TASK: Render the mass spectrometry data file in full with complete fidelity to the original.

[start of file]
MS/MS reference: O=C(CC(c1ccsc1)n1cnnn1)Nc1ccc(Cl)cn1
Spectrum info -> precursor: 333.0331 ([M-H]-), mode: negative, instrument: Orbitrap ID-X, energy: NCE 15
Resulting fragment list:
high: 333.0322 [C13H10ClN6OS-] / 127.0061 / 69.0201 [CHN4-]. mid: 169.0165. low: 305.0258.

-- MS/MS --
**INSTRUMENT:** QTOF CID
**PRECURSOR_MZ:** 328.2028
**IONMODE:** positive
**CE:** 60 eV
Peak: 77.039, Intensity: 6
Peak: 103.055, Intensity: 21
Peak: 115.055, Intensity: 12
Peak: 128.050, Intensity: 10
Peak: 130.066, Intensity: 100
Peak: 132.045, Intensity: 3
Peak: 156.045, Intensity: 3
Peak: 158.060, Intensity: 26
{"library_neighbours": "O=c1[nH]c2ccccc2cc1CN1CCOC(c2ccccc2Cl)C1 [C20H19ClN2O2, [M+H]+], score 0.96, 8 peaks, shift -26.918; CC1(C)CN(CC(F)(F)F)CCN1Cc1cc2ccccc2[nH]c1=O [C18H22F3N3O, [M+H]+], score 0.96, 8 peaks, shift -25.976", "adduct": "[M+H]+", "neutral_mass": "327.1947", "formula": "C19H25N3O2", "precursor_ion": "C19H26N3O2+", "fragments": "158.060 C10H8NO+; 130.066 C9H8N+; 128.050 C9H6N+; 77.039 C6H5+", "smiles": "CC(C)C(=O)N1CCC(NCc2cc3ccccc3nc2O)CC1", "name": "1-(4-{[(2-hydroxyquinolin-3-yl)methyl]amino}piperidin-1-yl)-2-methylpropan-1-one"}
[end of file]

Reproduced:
MS/MS reference: O=C(CC(c1ccsc1)n1cnnn1)Nc1ccc(Cl)cn1
Spectrum info -> precursor: 333.0331 ([M-H]-), mode: negative, instrument: Orbitrap ID-X, energy: NCE 15
Resulting fragment list:
high: 333.0322 [C13H10ClN6OS-] / 127.0061 / 69.0201 [CHN4-]. mid: 169.0165. low: 305.0258.

-- MS/MS --
**INSTRUMENT:** QTOF CID
**PRECURSOR_MZ:** 328.2028
**IONMODE:** positive
**CE:** 60 eV
Peak: 77.039, Intensity: 6
Peak: 103.055, Intensity: 21
Peak: 115.055, Intensity: 12
Peak: 128.050, Intensity: 10
Peak: 130.066, Intensity: 100
Peak: 132.045, Intensity: 3
Peak: 156.045, Intensity: 3
Peak: 158.060, Intensity: 26
{"library_neighbours": "O=c1[nH]c2ccccc2cc1CN1CCOC(c2ccccc2Cl)C1 [C20H19ClN2O2, [M+H]+], score 0.96, 8 peaks, shift -26.918; CC1(C)CN(CC(F)(F)F)CCN1Cc1cc2ccccc2[nH]c1=O [C18H22F3N3O, [M+H]+], score 0.96, 8 peaks, shift -25.976", "adduct": "[M+H]+", "neutral_mass": "327.1947", "formula": "C19H25N3O2", "precursor_ion": "C19H26N3O2+", "fragments": "158.060 C10H8NO+; 130.066 C9H8N+; 128.050 C9H6N+; 77.039 C6H5+", "smiles": "CC(C)C(=O)N1CCC(NCc2cc3ccccc3nc2O)CC1", "name": "1-(4-{[(2-hydroxyquinolin-3-yl)methyl]amino}piperidin-1-yl)-2-methylpropan-1-one"}